Even the budget increases estimated here would be difficult to achieve if history is a guide. Since the end of World War II, the Navy has never sustained real increases in its budget for more than five consecutive years. The sustained 15-year expansion required to achieve and sustain the Navy’s present plans would result in a historic change in budget trends. [1985 report, p. 26]

The bias against the 600-ship Navy drips from the pages. The “argument” goes like this: If it hasn’t been done, it can’t be done and, therefore, shouldn’t be attempted. Why not? Because the analysts at CBO were a breed of cat that emerged in the 1960s, when Robert Strange McNamara and his minions used simplistic analysis (“tablesmanship”) to play “gotcha” with the military services:

We [I was one of the minions] did it because we were encouraged to do it, though not in so many words. And we got away with it, not because we were better analysts — most of our work was simplistic stuff — but because we usually had the last word. (Only an impassioned personal intercession by a service chief might persuade McNamara to go against SA [the Systems Analysis office run by Alain Enthoven] — and the key word is “might.”) The irony of the whole process was that McNamara, in effect, substituted “civilian judgment” for oft-scorned “military judgment.” McNamara revealed his preference for “civilian judgment” by elevating Enthoven and SA a level in the hierarchy, 1965, even though (or perhaps because) the services and JCS had been open in their disdain of SA and its snotty young civilians.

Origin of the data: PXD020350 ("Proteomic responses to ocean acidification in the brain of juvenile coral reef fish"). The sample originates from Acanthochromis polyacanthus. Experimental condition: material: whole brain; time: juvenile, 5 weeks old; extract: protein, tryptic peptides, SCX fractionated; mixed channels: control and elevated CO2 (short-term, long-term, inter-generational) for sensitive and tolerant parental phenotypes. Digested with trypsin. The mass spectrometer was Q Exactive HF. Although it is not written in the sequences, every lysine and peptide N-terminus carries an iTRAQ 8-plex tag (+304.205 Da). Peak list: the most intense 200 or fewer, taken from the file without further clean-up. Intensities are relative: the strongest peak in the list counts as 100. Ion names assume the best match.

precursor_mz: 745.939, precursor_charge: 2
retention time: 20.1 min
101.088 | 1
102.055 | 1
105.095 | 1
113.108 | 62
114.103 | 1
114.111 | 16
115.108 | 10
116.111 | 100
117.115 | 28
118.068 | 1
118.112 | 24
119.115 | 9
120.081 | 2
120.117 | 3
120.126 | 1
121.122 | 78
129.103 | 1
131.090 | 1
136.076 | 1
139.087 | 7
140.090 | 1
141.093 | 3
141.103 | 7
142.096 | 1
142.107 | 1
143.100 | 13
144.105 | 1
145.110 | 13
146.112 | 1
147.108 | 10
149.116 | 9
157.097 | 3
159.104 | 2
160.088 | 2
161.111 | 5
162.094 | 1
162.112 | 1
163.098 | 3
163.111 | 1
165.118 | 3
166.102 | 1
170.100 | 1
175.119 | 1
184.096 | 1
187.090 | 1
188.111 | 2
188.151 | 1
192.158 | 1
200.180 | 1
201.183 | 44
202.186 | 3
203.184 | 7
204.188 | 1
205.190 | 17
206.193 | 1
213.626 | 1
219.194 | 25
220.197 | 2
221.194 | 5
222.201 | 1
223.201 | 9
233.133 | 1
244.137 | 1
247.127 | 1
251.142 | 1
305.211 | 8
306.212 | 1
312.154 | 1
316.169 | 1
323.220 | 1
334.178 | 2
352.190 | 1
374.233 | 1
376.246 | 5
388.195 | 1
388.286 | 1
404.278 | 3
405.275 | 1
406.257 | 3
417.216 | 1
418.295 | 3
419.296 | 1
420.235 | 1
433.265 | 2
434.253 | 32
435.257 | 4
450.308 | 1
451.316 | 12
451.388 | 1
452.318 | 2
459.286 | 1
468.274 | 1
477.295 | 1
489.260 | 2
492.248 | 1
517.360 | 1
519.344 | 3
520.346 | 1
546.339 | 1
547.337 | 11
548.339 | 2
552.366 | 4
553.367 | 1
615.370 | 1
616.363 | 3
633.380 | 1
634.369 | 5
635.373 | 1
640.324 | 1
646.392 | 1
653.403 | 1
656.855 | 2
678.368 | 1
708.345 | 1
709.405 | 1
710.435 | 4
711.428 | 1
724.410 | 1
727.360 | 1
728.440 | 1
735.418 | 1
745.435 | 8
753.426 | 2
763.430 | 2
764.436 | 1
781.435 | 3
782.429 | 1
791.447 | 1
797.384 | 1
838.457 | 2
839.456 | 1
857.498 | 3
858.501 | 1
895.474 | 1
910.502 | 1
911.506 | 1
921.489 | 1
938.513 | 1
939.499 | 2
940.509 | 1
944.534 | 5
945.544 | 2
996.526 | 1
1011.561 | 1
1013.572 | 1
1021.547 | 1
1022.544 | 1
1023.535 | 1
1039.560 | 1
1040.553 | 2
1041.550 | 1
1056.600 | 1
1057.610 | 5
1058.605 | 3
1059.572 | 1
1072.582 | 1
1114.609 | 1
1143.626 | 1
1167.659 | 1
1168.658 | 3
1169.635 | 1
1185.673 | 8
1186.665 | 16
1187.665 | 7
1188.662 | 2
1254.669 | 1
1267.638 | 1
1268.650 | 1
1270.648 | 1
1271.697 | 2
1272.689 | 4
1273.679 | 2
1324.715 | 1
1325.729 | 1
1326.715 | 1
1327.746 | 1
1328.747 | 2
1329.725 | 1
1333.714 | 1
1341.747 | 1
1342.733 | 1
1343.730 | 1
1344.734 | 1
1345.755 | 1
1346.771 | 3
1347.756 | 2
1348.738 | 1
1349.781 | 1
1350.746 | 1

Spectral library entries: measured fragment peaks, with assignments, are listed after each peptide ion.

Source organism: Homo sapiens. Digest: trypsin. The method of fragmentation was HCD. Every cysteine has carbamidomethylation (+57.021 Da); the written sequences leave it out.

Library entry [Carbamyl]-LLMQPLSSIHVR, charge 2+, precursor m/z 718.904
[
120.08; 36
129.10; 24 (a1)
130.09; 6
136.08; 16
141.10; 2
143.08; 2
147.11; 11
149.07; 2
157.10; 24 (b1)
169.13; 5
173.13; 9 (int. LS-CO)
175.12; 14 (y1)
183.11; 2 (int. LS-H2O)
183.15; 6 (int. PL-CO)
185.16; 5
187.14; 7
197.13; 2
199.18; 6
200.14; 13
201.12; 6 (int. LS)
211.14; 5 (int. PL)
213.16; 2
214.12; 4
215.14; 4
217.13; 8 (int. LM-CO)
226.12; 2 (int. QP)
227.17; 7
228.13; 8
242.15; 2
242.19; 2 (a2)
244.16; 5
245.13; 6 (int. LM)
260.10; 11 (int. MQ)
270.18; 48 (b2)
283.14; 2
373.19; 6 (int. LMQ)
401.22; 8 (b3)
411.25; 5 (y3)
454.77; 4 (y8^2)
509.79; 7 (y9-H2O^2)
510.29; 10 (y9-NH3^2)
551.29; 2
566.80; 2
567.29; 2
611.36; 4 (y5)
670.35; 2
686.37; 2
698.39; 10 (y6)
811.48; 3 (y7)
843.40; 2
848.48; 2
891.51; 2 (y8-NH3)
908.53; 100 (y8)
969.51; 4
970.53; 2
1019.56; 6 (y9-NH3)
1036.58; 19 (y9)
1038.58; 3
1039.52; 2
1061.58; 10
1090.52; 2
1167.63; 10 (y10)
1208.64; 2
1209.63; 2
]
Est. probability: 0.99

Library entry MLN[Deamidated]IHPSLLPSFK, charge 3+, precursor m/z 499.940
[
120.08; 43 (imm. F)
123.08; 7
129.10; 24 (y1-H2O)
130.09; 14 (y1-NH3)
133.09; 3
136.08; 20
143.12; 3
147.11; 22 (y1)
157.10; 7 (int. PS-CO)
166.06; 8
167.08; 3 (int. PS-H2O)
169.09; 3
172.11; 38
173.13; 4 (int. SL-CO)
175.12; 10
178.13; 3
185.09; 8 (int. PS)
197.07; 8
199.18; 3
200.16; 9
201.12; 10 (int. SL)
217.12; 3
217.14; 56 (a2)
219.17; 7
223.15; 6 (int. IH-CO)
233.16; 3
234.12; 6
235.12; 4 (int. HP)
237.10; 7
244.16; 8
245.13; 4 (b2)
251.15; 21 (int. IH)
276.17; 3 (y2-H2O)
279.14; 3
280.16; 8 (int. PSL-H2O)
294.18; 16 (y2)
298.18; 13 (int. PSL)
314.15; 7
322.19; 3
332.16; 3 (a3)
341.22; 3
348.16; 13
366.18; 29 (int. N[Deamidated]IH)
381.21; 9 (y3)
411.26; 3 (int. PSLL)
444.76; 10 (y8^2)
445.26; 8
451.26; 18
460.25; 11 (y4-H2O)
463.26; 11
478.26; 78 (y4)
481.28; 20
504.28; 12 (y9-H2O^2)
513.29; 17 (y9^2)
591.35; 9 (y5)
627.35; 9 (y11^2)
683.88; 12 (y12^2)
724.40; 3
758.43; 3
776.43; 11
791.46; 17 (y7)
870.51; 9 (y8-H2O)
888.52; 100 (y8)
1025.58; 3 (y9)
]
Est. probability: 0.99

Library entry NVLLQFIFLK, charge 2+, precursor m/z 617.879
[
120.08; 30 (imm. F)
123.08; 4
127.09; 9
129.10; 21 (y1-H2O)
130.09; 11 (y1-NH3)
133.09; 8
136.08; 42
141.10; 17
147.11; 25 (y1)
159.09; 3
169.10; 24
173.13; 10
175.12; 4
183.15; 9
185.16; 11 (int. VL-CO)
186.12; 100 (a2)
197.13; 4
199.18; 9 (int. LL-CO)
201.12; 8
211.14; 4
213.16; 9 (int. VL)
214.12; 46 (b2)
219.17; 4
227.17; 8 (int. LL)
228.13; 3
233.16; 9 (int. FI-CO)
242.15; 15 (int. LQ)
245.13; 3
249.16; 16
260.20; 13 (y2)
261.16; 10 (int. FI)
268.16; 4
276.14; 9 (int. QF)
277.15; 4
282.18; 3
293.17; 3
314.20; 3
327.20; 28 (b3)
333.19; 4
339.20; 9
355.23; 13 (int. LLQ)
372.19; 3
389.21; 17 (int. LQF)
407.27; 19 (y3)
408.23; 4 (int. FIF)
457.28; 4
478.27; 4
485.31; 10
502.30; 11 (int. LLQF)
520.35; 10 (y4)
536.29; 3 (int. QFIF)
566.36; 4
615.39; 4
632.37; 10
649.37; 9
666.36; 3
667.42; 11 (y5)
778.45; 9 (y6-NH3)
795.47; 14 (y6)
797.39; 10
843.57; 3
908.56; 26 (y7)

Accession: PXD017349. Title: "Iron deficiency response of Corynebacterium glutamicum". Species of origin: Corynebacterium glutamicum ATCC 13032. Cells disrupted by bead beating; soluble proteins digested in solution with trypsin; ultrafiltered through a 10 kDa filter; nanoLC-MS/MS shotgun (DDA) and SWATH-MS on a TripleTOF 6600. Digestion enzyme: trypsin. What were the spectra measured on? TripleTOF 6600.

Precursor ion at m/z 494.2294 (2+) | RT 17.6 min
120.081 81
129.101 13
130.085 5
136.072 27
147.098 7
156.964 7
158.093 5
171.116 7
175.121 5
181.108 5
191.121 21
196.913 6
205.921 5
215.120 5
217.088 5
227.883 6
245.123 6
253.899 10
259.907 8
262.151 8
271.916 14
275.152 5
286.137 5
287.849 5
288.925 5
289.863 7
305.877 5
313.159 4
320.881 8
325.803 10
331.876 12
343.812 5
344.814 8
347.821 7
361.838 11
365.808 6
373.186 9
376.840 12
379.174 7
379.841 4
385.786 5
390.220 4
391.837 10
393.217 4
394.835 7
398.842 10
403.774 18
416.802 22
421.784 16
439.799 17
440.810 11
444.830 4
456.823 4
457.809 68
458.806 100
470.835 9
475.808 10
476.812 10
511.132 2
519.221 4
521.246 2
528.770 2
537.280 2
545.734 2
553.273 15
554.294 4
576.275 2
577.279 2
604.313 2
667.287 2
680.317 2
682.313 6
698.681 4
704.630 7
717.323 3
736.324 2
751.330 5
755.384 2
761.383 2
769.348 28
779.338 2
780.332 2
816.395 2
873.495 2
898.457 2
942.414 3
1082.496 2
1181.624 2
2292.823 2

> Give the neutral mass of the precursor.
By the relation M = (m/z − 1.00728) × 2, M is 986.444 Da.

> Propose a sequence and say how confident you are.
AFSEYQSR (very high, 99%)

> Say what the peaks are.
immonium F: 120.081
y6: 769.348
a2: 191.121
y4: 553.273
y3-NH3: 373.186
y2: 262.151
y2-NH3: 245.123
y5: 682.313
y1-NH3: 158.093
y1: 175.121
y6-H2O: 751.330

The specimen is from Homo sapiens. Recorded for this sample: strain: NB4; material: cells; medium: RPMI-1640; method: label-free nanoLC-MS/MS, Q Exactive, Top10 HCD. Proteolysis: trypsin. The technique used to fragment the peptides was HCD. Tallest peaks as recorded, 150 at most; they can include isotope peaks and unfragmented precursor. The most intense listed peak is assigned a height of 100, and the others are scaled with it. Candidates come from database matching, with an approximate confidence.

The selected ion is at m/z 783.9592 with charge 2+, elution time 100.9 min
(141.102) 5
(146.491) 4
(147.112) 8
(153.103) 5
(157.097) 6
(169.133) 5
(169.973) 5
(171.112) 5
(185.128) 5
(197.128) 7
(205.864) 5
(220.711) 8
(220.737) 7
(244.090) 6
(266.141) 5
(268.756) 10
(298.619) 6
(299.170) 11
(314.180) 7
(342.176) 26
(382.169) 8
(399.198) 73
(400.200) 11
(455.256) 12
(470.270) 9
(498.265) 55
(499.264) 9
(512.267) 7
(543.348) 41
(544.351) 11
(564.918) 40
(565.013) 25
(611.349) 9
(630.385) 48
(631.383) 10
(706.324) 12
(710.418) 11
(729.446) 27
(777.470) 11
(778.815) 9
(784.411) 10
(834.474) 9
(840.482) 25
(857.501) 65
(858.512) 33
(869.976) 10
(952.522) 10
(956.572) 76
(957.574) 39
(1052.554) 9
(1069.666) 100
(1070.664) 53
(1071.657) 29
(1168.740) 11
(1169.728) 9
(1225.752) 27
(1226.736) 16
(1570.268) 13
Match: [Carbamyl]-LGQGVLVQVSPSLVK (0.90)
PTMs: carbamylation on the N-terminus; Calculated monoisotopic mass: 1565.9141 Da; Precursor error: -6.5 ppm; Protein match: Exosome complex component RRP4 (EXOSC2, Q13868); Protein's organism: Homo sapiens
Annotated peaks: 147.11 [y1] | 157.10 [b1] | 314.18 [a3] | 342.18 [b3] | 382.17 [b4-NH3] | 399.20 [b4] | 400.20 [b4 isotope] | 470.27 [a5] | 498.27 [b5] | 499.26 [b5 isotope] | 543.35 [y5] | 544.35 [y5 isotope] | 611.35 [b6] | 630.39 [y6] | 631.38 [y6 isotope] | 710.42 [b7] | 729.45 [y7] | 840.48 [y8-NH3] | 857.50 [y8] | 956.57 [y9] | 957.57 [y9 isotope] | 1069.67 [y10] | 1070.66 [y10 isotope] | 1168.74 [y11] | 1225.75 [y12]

In the case of the 600-ship Navy, civilian analysts did their best to derail it by sending the barely disguised message that it was “unaffordable”. I was reminded of this “insight” by a colleague of long-standing who recently proclaimed that “any half-decent cost model would show a 600-ship Navy was unsustainable into this century.” How could a cost model show such a thing when the sustainability (affordability) of defense is a matter of political will, not arithmetic?

Defense spending fluctuates as function of perceived necessity. Consider, for example, this graph (misleadingly labeled “Recent Defense Spending”) from usgovernmentspending.com, which shows defense spending as a percentage of GDP for fiscal year (FY) 1792 to FY 2017:

What was “unaffordable” before World War II suddenly became affordable. And so it has gone throughout the history of the republic. Affordability (or sustainability) is a political issue, not a line drawn in the sand by an smart-ass analyst who gives no thought to the consequences of spending too little on defense.